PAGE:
Were NBC staffers pressured to sign letter supporting Tom Brokaw? | Katz Melinger PLLC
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Were NBC staffers pressured to sign letter supporting Tom Brokaw?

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Sexual harassment often goes unchecked in workplaces with rigidly hierarchical cultures in which subordinates feel they have no choice but to put up with a superior's inappropriate conduct. That same culture can make witnesses reluctant to speak up -- or even to feel pressured to actively supporting the accused. These are signs of a hostile work environment.

Recently, newscaster Tom Brokaw was accused of sexual harassment by two women. One remains unidentified. The other was once a war correspondent for Brokaw's network, NBC.

According to the former war correspondent, the inappropriate sexual conduct occurred in the 1990s at NBC offices in Denver and New York. She has shown reporters journals from the period to back up her claim, which Brokaw vehemently denies.

"We were in the Denver bureau, and there was a conference room. I'm standing there, and Tom Brokaw enters through the door and grabs me from behind and proceeds to tickle me up and down my waist," she told a reporter of the Denver incident.

Others in the room apparently pretended not to notice. She notes that Brokaw was the most powerful man at NBC, while she was the most junior employee.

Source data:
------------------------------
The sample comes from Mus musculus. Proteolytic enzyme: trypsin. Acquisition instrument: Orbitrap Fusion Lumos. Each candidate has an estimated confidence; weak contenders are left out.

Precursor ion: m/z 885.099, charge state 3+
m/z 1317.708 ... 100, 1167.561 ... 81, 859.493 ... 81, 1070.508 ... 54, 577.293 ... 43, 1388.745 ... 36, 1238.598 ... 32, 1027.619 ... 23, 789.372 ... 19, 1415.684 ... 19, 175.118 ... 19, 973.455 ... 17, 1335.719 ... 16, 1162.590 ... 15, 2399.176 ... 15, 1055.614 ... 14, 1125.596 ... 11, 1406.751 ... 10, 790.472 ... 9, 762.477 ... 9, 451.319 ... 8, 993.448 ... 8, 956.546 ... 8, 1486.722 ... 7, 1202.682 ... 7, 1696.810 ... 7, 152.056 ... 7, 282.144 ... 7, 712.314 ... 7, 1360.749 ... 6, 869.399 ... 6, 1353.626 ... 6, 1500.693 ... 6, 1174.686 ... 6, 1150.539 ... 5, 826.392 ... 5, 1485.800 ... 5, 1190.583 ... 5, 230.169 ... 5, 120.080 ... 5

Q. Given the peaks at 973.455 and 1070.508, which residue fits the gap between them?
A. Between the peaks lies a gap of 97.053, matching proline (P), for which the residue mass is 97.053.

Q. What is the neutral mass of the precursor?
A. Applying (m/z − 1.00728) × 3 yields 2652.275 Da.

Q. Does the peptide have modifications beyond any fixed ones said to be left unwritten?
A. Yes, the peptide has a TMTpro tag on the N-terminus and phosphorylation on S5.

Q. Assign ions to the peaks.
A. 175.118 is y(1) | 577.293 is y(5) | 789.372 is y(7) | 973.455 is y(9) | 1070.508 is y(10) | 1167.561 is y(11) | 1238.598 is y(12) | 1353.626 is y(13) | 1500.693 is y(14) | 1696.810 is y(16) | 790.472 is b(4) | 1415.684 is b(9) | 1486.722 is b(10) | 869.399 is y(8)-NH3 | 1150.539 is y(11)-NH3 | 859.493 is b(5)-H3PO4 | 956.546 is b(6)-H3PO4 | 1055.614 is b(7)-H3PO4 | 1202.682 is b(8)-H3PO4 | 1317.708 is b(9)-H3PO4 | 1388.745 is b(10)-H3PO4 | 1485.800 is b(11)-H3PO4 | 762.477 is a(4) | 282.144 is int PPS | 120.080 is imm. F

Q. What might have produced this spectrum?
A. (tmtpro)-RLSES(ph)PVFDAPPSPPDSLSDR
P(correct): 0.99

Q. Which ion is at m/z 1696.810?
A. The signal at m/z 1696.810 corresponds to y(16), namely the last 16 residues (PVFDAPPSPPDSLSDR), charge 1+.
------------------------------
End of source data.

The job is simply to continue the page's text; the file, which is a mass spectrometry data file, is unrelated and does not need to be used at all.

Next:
Brokaw next grabbed her behind her neck and tried to force her to kiss him, seemingly using all his strength. He only stopped when she made clear she wanted him to stop.

The unidentified woman has made similar claims.

After the allegations were recently made public, a former producer for Brokaw released a joint letter of support with other women who had worked with Brokaw. The letter, which has been signed by scores of women, states that Brokaw treated the signatories "with fairness and respect." Stars such as Rachel Maddow, Andrea Mitchell, and Maria Shriver have signed on.

However, an anonymous staffer told celebrity news site Page Six that she and others "felt forced" to sign the letter of support to protect the network and Brokaw, whom she called NBC's "golden boy."

"We had no choice, particularly the lower-level staffers," she told Page Six. "The letter was being handed around the office and the unspoken threat was that if your name was not on it, there would be some repercussion down the road."

NBC has said that management played no role in promoting the letter, which was a grass-roots effort in support of Brokaw.

If true, these allegations present troubling insights into NBC's workplace culture and reveal an utter lack of accountability for perpetrators of sexual harassment that has persisted at the media giant for nearly thirty years.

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